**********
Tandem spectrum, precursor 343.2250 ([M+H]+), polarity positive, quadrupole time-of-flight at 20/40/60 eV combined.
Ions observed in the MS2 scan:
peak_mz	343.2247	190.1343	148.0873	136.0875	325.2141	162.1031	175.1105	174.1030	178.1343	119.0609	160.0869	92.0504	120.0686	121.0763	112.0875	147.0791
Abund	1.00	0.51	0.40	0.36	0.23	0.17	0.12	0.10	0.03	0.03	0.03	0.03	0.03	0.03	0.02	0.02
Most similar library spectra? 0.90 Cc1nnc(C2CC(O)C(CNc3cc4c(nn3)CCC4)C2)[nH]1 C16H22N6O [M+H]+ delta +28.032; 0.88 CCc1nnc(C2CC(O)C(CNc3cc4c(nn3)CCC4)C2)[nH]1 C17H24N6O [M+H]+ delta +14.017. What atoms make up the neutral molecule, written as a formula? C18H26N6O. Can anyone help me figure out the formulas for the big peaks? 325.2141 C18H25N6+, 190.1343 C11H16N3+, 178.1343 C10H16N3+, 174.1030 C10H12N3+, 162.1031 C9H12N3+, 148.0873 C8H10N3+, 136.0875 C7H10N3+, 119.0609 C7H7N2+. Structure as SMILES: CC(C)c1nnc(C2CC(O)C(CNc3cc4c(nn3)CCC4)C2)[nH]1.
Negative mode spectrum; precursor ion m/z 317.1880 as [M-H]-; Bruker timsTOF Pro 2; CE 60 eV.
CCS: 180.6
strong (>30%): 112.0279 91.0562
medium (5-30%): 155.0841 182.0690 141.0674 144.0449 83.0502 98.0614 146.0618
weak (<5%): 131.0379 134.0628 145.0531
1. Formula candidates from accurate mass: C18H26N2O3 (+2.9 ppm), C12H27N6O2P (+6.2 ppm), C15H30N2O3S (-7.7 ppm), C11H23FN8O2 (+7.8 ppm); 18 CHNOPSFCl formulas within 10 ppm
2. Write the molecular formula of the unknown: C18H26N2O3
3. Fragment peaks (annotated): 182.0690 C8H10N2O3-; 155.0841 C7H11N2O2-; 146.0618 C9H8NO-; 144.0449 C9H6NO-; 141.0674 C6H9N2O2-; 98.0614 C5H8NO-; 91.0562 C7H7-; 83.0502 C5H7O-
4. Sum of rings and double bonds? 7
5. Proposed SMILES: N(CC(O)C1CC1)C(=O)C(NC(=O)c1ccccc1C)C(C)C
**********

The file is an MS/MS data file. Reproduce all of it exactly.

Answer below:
Tandem spectrum, precursor 343.2250 ([M+H]+), polarity positive, quadrupole time-of-flight at 20/40/60 eV combined.
Ions observed in the MS2 scan:
peak_mz	343.2247	190.1343	148.0873	136.0875	325.2141	162.1031	175.1105	174.1030	178.1343	119.0609	160.0869	92.0504	120.0686	121.0763	112.0875	147.0791
Abund	1.00	0.51	0.40	0.36	0.23	0.17	0.12	0.10	0.03	0.03	0.03	0.03	0.03	0.03	0.02	0.02
Most similar library spectra? 0.90 Cc1nnc(C2CC(O)C(CNc3cc4c(nn3)CCC4)C2)[nH]1 C16H22N6O [M+H]+ delta +28.032; 0.88 CCc1nnc(C2CC(O)C(CNc3cc4c(nn3)CCC4)C2)[nH]1 C17H24N6O [M+H]+ delta +14.017. What atoms make up the neutral molecule, written as a formula? C18H26N6O. Can anyone help me figure out the formulas for the big peaks? 325.2141 C18H25N6+, 190.1343 C11H16N3+, 178.1343 C10H16N3+, 174.1030 C10H12N3+, 162.1031 C9H12N3+, 148.0873 C8H10N3+, 136.0875 C7H10N3+, 119.0609 C7H7N2+. Structure as SMILES: CC(C)c1nnc(C2CC(O)C(CNc3cc4c(nn3)CCC4)C2)[nH]1.
Negative mode spectrum; precursor ion m/z 317.1880 as [M-H]-; Bruker timsTOF Pro 2; CE 60 eV.
CCS: 180.6
strong (>30%): 112.0279 91.0562
medium (5-30%): 155.0841 182.0690 141.0674 144.0449 83.0502 98.0614 146.0618
weak (<5%): 131.0379 134.0628 145.0531
1. Formula candidates from accurate mass: C18H26N2O3 (+2.9 ppm), C12H27N6O2P (+6.2 ppm), C15H30N2O3S (-7.7 ppm), C11H23FN8O2 (+7.8 ppm); 18 CHNOPSFCl formulas within 10 ppm
2. Write the molecular formula of the unknown: C18H26N2O3
3. Fragment peaks (annotated): 182.0690 C8H10N2O3-; 155.0841 C7H11N2O2-; 146.0618 C9H8NO-; 144.0449 C9H6NO-; 141.0674 C6H9N2O2-; 98.0614 C5H8NO-; 91.0562 C7H7-; 83.0502 C5H7O-
4. Sum of rings and double bonds? 7
5. Proposed SMILES: N(CC(O)C1CC1)C(=O)C(NC(=O)c1ccccc1C)C(C)C